The Effectiveness of Governance Mechanisms in Scenarios of Water Scarcity: The Cases of the Hydropolitical Complexes of Southern Africa and Jordan River Basin

Fábio Albergaria de Queiroz, James A. P. Tiburcio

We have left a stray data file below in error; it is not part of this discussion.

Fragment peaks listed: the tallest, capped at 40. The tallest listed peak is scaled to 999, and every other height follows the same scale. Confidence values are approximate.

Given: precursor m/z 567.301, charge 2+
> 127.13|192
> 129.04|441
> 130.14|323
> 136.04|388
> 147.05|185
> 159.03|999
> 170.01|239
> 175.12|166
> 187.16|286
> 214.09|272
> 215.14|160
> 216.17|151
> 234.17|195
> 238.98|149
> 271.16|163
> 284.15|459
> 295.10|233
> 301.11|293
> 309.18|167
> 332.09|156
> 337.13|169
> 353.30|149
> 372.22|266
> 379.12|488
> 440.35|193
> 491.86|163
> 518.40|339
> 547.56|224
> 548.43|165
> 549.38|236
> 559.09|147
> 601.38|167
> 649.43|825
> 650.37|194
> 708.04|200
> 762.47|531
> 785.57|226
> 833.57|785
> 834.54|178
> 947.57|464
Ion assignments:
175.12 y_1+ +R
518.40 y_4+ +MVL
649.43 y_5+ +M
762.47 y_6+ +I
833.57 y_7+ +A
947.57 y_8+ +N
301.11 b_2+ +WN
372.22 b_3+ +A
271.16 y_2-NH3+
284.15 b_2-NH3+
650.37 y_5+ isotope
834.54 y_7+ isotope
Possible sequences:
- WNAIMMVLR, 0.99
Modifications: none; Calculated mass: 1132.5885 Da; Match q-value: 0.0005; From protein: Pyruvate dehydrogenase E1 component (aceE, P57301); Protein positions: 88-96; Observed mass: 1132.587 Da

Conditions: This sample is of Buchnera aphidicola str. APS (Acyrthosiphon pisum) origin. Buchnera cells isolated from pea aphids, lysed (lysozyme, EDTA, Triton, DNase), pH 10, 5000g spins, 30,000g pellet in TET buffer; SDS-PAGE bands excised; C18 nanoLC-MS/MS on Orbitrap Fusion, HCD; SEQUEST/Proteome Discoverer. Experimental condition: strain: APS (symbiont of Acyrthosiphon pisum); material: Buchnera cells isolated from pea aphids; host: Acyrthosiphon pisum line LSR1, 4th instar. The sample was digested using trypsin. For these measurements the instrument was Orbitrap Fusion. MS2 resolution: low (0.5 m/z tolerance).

In many regions of the world, the multiple uses of transboundary fresh water have been a critically important component for regional stability. This situation explains why, in many cases, water management has commonly become linked to national security concerns. But, in what intensity? In search for answers, we analyze the cases of Southern Africa and the Jordan River Basin due to their prevailing condition of hydrological stress. To verify the role played by governance mechanisms in accommodating the interests of riparian states, the Hydropolitical Complexes model was applied in a comparative perspective. Our findings suggest a trend towards cooperation in Southern Africa due to the successful institutionalization of management mechanisms capable of minimizing potential conflicts. In the Jordan Basin, however, the struggle for control of water resources has been a paramount feature in the maintenance of a tense and resilient non-cooperative framework among riparian countries.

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